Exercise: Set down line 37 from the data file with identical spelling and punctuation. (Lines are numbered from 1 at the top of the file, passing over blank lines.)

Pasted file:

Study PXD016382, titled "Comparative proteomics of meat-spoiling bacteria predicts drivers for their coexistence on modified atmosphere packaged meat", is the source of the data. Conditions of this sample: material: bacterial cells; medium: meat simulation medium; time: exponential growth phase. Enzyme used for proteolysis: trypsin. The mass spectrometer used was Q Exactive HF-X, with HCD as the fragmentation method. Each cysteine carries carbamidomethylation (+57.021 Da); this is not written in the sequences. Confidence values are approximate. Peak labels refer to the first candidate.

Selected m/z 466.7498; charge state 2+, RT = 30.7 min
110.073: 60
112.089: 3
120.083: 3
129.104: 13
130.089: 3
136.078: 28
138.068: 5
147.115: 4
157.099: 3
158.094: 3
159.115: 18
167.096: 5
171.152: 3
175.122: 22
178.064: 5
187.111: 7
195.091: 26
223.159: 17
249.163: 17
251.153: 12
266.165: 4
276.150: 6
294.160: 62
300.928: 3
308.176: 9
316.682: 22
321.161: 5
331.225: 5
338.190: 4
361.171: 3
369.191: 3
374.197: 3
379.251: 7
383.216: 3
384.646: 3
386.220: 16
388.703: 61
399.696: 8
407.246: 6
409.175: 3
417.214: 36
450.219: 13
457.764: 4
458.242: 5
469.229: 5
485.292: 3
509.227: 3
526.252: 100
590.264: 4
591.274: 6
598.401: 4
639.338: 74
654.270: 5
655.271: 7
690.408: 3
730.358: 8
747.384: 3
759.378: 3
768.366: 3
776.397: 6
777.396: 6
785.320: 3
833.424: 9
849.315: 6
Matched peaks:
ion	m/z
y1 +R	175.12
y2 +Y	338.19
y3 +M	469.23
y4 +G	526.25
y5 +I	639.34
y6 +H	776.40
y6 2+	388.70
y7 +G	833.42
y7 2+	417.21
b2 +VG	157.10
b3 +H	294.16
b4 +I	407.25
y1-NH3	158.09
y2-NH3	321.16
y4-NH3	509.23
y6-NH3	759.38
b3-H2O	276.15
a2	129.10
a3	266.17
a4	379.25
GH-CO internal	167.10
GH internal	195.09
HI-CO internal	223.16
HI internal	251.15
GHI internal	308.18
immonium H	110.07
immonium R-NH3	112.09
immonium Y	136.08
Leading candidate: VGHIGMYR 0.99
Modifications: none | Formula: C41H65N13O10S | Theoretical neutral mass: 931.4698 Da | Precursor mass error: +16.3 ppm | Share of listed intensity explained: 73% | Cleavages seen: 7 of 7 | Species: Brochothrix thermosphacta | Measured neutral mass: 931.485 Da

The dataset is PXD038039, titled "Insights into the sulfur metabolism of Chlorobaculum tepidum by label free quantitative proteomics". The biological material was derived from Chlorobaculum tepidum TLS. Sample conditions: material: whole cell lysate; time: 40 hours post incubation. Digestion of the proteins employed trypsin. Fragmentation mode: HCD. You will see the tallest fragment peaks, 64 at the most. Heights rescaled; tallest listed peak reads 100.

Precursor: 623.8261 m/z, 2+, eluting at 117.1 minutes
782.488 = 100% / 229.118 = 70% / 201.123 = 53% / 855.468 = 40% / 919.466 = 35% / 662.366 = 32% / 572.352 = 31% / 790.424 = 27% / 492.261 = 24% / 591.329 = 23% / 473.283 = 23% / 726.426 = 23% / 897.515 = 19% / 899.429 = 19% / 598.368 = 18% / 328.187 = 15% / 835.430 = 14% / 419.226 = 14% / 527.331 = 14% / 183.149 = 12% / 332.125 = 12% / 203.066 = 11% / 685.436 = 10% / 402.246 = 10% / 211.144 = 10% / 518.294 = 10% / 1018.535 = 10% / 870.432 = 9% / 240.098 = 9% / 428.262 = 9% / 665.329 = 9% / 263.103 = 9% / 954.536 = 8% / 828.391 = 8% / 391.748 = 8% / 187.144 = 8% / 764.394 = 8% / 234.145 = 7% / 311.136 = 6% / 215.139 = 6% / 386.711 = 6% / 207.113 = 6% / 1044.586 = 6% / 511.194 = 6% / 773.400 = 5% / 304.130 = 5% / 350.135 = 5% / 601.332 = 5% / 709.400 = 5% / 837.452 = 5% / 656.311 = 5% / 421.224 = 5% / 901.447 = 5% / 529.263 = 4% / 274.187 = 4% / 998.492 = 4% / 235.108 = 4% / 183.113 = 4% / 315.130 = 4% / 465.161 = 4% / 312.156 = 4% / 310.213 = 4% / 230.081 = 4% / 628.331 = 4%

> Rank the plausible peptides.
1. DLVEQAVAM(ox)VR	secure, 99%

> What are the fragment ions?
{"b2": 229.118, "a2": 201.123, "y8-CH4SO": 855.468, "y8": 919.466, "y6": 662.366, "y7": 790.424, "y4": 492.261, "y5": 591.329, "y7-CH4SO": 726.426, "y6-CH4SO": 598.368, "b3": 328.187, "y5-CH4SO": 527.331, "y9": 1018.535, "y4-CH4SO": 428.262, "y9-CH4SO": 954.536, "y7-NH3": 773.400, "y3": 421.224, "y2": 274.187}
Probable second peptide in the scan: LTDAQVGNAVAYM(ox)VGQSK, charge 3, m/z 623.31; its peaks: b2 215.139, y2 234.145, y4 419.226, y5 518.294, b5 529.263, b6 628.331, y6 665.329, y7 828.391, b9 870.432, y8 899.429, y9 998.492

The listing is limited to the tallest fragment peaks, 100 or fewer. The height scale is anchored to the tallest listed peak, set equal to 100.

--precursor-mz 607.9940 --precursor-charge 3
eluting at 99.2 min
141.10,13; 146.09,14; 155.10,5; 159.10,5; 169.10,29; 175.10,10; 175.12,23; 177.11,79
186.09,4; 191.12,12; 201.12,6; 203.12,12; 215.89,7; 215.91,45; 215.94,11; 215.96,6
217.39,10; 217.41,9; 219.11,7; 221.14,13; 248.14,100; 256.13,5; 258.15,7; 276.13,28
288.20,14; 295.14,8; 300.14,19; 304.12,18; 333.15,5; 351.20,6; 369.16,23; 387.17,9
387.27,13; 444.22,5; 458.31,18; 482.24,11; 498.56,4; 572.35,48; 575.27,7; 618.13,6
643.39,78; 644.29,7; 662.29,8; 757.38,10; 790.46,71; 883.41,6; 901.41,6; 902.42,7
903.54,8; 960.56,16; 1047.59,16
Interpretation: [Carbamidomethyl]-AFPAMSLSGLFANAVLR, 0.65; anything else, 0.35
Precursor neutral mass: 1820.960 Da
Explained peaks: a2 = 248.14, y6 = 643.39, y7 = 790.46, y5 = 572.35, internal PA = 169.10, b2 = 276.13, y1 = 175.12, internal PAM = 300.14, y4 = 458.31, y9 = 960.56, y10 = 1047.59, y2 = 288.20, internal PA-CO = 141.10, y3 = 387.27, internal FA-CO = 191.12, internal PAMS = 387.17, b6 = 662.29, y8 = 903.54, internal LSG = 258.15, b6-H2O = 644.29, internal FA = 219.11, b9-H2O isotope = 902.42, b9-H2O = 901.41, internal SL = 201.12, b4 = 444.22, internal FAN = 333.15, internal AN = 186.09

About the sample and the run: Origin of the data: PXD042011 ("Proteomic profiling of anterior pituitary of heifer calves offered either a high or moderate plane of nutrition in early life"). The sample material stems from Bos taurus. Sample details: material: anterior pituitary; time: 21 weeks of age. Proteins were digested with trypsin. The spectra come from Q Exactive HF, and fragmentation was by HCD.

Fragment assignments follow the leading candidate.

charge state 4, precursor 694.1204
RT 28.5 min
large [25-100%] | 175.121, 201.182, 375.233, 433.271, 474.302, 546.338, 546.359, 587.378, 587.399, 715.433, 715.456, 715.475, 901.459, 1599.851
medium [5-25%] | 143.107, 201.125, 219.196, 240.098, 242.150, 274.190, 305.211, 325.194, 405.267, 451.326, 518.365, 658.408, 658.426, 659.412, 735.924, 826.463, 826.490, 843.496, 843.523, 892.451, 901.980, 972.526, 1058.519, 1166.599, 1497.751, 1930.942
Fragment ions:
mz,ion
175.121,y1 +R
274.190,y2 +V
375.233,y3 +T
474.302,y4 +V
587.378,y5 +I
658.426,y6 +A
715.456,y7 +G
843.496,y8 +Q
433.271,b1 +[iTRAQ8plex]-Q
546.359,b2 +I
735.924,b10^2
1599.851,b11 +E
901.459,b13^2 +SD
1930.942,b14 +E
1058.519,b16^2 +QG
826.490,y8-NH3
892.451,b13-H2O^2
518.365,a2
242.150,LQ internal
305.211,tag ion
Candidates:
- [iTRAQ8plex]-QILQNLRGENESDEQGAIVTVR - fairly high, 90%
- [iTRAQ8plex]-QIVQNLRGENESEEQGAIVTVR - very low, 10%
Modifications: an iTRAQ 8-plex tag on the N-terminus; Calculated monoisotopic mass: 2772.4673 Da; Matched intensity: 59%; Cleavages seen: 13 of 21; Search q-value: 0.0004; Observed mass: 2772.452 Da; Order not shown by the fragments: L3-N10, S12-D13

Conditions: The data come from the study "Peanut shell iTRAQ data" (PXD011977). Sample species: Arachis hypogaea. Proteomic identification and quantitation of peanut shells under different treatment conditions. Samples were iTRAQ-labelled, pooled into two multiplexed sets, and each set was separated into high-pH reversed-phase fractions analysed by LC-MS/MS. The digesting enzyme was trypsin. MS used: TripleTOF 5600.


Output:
384.646: 3